The result was that the vine was increasingly left untended. More and more gardeners stopped cultivating the land where the vine was supposed to spread. The walls surrounding the vineyard were deemed unnecessary by many; and some even began removing its stones in order to build monuments to themselves or to some new idea. More and more, the tower was left unmanned.
And so the inevitable happened. The growth of the vine grew slower and slower. Weeds sprang up everywhere. And missiles from the enemy outside were increasingly able to find there way into the garden sanctuary. For those who had forsaken the manual, the explosions falling around them suddenly seemed fresh and even exciting. More stones were removed to let more rockets in. On and on it went, until it seemed — for about the tenth time in the history of the vineyard — that all hell was breaking loose.
But where sin abounds, grace abounds all the more. The Helper began to move on the hearts of those gardeners who were trying to be faithful. Seeing all the chaos and damage, they were compelled to come up with answers, trying to make sense of what was happening around them. In time, two theories and plans of action were developed and then presented to the loyal remnant. Though frightened and at times confused, they all wanted to obey the Prince.
“This is primarily the Evil One’s doing,” proclaimed Mr. Moody. He was a good and well-respected gardener who had done much to help the vine grow. He had also become the primary spokesman for one of the two courses of action. “Let’s continue to do what we can to be personally faithful to the Prince and His manual,” he cried. “But it’s inevitable that the Evil One shall prevail against us. The weeds will all but choke out the vine. Look around you. It’s already happening. There’s no way that we, as mere gardeners, can prevail against the weeds. But do not fear,” he continued. “The Prince will return and take us away, and then return to judge the Evil One and this corrupt vineyard. And then He will plant the true vine — and we will be His true branches — and we will live with the Son forever.”
“No, No!” countered Mr. Edwards. “With all due respect to my dear brother, his way with a hoe is commendable − but he is dead wrong about this!” Mr. Edwards was a key advocate for the other position. He was also known as the great, great, great grandson of Jonathan Edwards; the famous husbandmen who helped tend the vine during one its greatest periods of growth. But most gardeners on this day agreed that his plan of action, like the Edwards’ name, had fallen on hard times.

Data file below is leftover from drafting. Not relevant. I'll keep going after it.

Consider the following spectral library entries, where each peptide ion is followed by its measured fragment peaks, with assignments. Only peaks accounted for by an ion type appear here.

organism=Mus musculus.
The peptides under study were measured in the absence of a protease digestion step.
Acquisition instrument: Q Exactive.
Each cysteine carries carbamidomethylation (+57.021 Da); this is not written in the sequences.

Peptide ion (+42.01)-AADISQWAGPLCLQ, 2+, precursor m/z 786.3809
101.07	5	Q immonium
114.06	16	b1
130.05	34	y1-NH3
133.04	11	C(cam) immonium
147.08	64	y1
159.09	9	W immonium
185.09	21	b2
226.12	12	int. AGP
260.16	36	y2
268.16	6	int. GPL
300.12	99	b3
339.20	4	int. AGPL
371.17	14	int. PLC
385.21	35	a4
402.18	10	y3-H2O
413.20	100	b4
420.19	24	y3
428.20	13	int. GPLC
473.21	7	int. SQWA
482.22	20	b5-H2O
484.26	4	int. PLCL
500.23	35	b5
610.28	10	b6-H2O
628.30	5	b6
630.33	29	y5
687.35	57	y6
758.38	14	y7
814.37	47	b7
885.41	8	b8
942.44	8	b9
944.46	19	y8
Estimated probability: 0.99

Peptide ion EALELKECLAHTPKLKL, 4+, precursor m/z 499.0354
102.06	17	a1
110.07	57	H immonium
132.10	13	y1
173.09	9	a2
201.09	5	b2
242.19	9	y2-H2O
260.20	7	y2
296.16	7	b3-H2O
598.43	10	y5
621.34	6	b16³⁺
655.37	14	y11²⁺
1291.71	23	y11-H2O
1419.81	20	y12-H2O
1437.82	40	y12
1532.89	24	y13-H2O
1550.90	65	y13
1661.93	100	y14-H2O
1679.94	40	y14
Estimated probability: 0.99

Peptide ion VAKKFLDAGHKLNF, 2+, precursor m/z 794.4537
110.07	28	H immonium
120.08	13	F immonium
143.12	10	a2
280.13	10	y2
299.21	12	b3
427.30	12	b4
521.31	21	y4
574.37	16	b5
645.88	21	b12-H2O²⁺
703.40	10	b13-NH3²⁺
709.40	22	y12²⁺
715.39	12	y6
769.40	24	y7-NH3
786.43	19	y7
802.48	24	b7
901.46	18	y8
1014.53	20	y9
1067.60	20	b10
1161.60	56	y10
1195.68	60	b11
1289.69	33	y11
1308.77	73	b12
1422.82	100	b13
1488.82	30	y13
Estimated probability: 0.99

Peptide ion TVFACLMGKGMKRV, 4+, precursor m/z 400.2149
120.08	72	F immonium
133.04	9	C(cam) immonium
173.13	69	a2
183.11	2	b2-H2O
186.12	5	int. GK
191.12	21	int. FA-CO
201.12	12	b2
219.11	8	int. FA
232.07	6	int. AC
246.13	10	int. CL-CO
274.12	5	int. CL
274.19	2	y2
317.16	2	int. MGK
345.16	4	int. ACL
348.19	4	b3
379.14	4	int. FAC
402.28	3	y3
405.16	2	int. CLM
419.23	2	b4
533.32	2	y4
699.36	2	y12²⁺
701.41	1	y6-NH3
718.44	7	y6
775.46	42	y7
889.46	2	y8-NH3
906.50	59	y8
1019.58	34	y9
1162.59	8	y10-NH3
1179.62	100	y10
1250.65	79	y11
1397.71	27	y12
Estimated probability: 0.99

“Yes, the Evil One is a party to this, “he thundered. “But the greater fault lies with us. We’re the ones who have forsaken the ways of the Prince. It is we who have been unfaithful in our care for the garden. We’re the ones who have damaged the wall and invited this wickedness in. It is no wonder that our world has become as it is. Truly, it is mostly our fault!”
Many of the husbandmen now looked nervously at the ground, not sure they liked where this was heading. Several looked back to Mr. Moody, hoping he would speak up and take back the discussion.
“But all is not lost!” Edwards continued. “For the Prince has promised that if we will humble ourselves and repent and give up our evil ways, that He will forgive us and the Helper will step in and heal the vineyard. We can, by the Helper’s hand, rebuild the walls. We can pluck up the weeds. We can and shall repel our enemies. Remember, the Prince, not the Evil One, holds the deed to this land. The Son has crushed Him before; He will do so again. Only now it is His delight to have us, His brethren, join Him in the battle!” Mr. Edwards then closed his impassioned speech with a great cry, “TO OUR KNEES—AND THEN TO THE WALLS!”
No sooner had Mr. Edwards uttered these words than a great missile landed in the midst of the gathered gardeners. Seeing the wave of fear rippling through the crowd, Mr. Moody stepped back to the microphone. “Take courage my friends! The Prince will soon come to save us. These are but the birth pangs; the sign that the end of all things is at hand.”